Even if the number of users would grow exponentially, that would also have an impact is cannibalizing SkypeOut, as some users move from traditional phones to Skype, making SkypeOut not required to reach them.

Being optimistic we could forecast net profits in the range of $10-$30M per year, that at a Price-Earning Ratio (PER) of 15 would value Skype at a maximum of $450M.

As a user, Skype rocks. Technically it is superb: very wise P2P concept, high voice quality with bandwidth adaptation, very decent videocalls, IM, file sharing, SkypeOut…  Even with a proprietary technology, non-IMS compliant, it delivers all that IMS promises to deliver. Absolutely great.

But the value to the user is not necessarily related to the market value of the company. eBay is aware of that, and according to GigaOM, expect news over the weekend. TechCrunch predicts that an alliance with Google could be coming.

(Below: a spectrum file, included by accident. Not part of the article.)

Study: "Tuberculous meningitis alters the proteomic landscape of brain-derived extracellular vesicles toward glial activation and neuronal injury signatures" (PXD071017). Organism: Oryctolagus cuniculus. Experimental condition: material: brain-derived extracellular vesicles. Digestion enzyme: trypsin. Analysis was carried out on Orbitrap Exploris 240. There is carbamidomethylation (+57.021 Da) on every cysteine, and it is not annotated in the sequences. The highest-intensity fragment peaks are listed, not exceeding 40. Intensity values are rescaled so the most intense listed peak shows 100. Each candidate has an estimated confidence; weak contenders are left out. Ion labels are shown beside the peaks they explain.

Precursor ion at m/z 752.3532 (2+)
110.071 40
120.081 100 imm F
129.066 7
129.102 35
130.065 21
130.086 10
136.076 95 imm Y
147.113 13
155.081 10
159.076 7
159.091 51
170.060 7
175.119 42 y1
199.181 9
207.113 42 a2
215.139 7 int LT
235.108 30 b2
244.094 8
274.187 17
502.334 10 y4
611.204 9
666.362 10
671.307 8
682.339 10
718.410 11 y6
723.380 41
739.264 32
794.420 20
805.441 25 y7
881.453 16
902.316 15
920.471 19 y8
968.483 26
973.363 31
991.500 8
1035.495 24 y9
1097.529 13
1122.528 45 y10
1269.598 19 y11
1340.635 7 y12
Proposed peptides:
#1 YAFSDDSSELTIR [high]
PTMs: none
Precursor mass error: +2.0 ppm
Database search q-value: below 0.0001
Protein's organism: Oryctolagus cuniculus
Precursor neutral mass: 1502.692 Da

Mobile World Congress 2008 Barcelona

Next week in Barcelona we have the yearly Mobile World Congress, the biggest event of the Mobile industry. The theme for this year is “Ubiquitous Mobile Services”, but could have been well re-named as “Ubiquitous transformation”, as the industry is more than ever in a continuous change.

What are the main axes on which the industry is transforming, on which there will be a focus in Barcelona?

- Universal Broadband:Wimax, Long Term Evolution (LTE) and 4G. Femto cells as part of the Digital Home
- IP Transformation: “all-IP” networks are a reality for the transport and the Core Network. Evolution to IMS to enable Multimedia Services blended with Internet and Web 2.0
- Mobile Entertainment: Broadcast Mobile TV, Interactive TV and Advertisement. Monetizing the knowledge of your customers. Enabling UGC
- New business models: MVNO, wholesale, RAN sharing
- New handsets: convergent smartphones (mp3, phone, camera, PDA, video, wifi, email…) with iPhone as a reference, as well as future Android. Also new terminals for specific use bundled with applications: health-care, metering, surveillance, automobile, or Amazon Kindle